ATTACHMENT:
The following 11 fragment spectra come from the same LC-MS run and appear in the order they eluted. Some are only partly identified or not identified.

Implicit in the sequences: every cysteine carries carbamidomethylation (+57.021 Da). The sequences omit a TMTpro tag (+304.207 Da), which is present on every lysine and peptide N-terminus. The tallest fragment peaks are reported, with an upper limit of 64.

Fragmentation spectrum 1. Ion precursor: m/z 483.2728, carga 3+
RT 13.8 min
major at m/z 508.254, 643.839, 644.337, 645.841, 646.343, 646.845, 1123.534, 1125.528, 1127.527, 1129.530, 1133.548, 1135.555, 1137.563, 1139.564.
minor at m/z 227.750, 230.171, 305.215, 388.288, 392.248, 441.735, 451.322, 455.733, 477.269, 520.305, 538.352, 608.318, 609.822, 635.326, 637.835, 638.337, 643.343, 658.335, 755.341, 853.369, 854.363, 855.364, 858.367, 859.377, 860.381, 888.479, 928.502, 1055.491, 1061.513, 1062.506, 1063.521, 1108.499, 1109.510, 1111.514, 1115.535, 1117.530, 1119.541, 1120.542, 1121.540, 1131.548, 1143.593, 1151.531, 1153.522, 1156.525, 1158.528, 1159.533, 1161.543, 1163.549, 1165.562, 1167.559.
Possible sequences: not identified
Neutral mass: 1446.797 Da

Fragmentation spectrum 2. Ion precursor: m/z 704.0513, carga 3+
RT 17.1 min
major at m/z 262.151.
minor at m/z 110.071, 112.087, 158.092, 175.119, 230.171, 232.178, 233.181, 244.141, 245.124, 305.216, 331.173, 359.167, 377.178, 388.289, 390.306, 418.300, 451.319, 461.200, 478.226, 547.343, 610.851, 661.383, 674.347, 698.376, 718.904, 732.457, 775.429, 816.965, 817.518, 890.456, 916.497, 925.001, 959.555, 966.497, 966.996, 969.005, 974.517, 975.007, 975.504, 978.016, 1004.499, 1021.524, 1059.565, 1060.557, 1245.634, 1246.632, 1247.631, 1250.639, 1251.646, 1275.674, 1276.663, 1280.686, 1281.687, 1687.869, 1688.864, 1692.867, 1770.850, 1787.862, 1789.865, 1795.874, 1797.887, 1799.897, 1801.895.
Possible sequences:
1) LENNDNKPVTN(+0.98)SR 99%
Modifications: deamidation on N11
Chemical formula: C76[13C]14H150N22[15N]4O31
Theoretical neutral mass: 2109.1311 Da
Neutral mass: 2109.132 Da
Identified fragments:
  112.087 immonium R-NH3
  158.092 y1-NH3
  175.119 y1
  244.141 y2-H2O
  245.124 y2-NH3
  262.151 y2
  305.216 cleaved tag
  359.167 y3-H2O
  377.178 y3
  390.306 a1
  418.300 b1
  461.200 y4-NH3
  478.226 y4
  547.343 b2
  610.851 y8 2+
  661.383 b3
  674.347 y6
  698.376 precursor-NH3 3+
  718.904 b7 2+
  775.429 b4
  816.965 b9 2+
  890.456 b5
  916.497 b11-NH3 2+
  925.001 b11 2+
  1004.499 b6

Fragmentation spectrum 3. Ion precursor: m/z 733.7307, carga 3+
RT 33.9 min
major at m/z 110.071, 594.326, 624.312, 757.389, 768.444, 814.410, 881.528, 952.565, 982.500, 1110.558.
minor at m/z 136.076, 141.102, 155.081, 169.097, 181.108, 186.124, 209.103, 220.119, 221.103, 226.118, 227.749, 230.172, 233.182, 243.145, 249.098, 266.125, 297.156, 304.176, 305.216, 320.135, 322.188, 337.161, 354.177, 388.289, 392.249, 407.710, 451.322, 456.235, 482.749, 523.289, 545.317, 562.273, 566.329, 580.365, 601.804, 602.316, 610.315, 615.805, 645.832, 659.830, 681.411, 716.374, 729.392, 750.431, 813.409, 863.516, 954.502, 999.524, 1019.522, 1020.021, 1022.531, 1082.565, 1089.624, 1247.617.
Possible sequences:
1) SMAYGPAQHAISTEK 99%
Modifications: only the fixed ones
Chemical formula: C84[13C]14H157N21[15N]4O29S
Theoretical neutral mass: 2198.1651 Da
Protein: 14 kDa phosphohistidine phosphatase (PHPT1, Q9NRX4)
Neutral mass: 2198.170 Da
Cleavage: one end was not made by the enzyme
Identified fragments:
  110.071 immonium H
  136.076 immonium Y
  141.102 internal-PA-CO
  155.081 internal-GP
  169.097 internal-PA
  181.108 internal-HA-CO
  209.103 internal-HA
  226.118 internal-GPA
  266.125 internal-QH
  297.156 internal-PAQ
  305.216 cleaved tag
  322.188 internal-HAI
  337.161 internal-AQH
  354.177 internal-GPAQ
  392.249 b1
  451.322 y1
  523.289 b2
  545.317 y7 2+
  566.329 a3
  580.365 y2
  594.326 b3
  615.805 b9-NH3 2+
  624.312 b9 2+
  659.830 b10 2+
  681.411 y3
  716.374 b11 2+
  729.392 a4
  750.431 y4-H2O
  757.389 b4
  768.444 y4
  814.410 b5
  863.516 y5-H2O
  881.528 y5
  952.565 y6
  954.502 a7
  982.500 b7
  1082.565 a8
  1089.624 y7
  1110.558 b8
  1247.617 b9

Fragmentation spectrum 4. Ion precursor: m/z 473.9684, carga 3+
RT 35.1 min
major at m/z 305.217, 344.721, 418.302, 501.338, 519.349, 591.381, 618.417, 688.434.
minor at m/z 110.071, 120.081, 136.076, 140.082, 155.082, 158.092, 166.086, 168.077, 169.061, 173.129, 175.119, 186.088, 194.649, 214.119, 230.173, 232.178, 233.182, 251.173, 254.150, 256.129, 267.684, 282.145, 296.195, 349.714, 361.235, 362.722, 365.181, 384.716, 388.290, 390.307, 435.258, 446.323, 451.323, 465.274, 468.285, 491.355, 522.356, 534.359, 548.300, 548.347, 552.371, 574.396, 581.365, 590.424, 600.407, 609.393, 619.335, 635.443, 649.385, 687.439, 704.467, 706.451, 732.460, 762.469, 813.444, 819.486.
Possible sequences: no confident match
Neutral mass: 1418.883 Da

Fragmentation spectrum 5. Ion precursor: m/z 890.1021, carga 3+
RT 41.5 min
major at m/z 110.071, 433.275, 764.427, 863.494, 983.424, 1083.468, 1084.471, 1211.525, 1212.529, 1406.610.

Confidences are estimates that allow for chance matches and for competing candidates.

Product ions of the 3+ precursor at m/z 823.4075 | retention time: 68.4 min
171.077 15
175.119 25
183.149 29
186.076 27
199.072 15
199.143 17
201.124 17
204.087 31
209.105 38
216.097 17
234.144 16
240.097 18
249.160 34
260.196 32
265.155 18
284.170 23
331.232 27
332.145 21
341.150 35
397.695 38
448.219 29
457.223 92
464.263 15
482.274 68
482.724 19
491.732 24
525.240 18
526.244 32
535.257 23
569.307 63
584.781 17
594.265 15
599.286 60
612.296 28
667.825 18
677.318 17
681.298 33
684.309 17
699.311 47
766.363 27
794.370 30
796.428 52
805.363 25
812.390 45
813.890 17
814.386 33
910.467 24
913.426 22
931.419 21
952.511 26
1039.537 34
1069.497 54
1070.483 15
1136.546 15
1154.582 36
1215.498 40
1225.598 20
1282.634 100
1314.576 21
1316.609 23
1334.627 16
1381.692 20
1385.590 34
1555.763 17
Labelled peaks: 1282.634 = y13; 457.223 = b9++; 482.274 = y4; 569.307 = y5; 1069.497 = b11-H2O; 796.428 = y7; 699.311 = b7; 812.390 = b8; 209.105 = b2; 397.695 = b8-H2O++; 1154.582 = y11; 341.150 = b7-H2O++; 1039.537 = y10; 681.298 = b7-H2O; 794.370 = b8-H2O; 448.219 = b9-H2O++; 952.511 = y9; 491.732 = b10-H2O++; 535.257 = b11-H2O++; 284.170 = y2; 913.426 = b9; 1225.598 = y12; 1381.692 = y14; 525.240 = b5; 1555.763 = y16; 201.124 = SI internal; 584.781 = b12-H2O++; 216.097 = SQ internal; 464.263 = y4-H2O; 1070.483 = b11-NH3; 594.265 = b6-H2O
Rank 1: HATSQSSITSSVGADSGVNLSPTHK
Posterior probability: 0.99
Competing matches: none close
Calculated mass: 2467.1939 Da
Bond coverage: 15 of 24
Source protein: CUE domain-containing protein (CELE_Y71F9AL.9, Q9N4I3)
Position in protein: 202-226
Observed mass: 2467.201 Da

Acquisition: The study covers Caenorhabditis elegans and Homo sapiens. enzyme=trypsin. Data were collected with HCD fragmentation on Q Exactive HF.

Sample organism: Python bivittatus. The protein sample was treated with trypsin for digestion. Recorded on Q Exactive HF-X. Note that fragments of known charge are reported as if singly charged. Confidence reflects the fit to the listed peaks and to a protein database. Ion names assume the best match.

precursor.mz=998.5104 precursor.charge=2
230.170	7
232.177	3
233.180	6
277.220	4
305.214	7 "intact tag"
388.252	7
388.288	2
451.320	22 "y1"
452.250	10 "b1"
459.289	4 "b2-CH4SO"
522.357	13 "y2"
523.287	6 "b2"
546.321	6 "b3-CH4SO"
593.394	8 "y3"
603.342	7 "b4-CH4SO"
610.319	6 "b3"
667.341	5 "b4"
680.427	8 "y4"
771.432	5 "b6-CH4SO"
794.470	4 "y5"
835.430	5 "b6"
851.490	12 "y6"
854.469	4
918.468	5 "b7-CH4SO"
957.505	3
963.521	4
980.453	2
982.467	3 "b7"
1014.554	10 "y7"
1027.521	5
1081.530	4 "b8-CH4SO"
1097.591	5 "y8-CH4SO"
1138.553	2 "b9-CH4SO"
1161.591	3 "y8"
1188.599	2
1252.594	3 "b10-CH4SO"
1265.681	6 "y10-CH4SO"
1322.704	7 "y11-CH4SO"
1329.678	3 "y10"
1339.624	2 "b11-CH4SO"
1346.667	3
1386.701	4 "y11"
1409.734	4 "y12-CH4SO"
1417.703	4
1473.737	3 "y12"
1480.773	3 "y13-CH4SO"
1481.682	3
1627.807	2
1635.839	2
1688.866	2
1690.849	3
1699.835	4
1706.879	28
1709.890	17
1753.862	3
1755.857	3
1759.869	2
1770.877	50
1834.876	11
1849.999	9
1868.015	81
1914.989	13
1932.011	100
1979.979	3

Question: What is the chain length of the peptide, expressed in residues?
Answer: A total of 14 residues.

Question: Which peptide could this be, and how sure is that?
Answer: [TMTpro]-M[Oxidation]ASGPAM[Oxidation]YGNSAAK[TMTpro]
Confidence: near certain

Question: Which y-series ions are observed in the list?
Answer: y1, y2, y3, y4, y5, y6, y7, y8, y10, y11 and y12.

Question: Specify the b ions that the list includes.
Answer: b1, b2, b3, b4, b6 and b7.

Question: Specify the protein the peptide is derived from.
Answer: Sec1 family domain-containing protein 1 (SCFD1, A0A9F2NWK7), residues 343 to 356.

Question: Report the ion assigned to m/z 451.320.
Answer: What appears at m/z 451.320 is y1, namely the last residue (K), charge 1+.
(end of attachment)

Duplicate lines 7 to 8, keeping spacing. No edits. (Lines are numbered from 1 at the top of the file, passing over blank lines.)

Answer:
Possible sequences: not identified
Neutral mass: 1446.797 Da